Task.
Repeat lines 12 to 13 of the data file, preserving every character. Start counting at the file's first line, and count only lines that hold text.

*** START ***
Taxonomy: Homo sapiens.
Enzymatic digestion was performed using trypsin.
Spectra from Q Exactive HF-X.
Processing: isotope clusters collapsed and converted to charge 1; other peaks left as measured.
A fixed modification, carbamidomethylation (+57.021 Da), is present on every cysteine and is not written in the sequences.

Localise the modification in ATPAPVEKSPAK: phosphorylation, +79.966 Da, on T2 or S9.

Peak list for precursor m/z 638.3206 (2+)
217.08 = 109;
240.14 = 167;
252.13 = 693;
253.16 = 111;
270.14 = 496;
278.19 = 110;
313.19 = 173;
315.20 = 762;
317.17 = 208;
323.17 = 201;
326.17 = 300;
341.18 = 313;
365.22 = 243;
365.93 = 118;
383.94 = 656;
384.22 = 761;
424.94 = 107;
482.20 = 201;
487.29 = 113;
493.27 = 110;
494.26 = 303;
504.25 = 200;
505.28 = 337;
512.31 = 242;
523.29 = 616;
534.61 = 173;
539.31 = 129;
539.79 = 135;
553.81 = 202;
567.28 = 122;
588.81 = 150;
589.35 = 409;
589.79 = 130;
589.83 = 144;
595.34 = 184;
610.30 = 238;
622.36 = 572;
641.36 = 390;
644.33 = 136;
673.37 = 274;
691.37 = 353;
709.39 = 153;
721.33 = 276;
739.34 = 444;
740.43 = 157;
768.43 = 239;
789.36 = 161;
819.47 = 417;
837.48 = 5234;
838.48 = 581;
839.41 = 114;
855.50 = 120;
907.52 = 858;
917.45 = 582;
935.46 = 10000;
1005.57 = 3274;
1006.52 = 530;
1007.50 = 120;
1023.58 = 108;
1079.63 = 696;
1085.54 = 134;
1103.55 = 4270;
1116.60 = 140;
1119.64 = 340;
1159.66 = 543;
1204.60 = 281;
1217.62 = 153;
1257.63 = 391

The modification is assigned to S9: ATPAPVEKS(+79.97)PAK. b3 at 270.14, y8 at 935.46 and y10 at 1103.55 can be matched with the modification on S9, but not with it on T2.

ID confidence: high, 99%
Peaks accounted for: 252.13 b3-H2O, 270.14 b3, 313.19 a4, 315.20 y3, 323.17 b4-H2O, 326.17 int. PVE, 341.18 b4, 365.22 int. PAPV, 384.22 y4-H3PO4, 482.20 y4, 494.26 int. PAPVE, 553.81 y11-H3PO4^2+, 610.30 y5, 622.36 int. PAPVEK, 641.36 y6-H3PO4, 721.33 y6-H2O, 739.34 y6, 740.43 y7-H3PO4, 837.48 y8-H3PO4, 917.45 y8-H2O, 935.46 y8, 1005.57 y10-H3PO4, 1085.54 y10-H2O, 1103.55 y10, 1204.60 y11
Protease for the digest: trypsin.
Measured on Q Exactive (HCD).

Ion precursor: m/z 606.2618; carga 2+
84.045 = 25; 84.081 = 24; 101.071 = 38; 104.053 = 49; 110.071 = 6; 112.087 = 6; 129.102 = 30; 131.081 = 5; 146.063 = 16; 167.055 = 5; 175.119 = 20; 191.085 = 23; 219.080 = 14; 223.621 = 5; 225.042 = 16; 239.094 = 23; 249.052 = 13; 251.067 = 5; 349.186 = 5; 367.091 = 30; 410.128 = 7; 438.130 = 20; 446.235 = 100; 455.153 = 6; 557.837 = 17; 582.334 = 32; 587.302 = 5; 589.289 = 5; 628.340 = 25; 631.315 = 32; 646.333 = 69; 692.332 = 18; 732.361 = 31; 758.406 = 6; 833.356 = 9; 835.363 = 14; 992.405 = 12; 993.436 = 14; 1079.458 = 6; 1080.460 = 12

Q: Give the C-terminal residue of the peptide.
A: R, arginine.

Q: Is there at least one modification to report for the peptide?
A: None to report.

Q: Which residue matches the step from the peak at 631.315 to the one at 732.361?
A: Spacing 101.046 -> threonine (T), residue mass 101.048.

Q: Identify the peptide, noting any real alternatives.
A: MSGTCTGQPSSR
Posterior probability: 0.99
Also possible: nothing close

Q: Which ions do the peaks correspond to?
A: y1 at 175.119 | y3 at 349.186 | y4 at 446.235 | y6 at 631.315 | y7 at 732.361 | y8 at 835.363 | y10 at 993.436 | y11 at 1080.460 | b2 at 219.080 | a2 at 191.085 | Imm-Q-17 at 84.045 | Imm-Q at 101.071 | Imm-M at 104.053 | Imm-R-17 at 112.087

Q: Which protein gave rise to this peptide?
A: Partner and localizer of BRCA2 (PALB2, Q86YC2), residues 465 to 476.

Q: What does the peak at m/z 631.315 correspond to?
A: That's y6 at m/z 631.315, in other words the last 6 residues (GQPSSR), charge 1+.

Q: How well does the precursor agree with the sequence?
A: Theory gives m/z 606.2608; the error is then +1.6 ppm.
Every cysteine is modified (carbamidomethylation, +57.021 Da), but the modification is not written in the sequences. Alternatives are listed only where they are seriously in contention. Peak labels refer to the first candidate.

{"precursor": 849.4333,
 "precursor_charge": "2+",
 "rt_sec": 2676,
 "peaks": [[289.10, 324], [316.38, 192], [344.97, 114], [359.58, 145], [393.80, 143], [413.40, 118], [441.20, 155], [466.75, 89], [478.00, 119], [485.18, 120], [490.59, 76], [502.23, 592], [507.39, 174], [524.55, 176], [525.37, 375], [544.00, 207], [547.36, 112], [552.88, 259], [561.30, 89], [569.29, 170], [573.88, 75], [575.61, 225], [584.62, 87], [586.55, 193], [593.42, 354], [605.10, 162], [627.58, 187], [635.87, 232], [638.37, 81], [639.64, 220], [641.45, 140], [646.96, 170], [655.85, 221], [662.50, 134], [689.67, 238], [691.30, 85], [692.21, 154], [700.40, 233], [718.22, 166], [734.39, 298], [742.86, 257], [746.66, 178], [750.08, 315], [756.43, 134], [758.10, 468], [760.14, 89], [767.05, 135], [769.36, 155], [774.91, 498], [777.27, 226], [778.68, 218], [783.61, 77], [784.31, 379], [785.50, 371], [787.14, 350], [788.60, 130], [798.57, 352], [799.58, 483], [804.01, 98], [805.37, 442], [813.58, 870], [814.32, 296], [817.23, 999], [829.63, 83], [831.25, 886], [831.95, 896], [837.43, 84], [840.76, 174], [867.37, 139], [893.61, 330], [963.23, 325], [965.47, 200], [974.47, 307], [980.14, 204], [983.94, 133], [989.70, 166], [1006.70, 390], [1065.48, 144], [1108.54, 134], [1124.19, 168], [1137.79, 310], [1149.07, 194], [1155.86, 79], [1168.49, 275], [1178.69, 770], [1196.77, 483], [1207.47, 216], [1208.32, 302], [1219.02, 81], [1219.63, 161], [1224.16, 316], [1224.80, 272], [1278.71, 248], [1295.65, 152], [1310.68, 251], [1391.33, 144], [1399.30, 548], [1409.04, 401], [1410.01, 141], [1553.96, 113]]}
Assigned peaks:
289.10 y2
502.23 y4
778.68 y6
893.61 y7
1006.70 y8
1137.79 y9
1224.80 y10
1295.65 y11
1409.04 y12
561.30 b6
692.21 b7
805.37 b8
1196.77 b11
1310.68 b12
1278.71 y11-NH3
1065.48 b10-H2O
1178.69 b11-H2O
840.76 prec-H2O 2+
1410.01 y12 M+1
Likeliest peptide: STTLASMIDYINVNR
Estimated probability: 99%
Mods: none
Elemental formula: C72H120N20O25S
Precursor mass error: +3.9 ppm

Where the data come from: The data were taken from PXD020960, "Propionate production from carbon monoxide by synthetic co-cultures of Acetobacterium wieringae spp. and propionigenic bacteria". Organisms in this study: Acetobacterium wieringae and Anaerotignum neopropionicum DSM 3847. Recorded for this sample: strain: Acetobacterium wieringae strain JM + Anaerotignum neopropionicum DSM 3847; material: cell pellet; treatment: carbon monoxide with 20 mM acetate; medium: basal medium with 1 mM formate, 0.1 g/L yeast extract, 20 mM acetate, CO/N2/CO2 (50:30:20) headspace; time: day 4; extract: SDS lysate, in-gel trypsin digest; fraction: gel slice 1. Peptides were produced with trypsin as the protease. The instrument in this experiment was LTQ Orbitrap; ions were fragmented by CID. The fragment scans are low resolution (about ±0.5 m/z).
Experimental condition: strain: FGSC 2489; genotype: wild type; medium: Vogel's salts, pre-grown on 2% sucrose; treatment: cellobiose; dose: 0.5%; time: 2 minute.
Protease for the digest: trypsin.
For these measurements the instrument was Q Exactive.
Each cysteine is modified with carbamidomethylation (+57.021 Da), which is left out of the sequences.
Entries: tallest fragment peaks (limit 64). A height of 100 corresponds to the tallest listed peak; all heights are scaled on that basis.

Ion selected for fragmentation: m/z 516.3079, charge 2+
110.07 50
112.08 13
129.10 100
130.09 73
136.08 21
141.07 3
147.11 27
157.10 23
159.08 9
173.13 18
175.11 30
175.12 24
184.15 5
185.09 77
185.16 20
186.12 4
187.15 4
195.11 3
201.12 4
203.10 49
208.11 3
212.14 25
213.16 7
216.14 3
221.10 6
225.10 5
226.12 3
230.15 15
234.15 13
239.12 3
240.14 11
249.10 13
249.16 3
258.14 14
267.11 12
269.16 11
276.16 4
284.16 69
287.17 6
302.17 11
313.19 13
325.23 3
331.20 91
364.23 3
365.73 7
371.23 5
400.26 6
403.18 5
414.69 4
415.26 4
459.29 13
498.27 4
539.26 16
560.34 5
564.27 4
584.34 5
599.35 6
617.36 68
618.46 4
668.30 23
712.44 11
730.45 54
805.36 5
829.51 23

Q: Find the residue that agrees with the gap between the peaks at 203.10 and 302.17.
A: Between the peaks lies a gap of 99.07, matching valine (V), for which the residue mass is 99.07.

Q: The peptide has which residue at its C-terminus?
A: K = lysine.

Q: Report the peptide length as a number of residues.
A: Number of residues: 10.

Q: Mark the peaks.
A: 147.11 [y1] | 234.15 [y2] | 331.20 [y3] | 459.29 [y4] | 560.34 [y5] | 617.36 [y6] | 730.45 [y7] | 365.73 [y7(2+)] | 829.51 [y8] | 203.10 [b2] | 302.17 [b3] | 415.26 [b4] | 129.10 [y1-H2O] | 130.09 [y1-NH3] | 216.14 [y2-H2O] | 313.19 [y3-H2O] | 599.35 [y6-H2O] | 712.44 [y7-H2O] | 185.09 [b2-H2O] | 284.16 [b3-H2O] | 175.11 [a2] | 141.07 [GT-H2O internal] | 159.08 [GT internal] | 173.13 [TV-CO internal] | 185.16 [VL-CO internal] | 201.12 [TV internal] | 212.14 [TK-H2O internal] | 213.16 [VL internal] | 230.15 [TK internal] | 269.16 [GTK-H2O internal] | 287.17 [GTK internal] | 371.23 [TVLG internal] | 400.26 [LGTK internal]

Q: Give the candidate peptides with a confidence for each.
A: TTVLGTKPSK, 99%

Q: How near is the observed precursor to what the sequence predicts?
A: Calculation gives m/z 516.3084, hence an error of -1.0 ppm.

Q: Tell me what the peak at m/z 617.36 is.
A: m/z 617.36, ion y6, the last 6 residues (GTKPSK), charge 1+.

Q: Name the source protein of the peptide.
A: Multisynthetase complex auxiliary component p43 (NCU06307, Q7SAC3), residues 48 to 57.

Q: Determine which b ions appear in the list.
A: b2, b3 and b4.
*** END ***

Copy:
270.14 = 496;
278.19 = 110;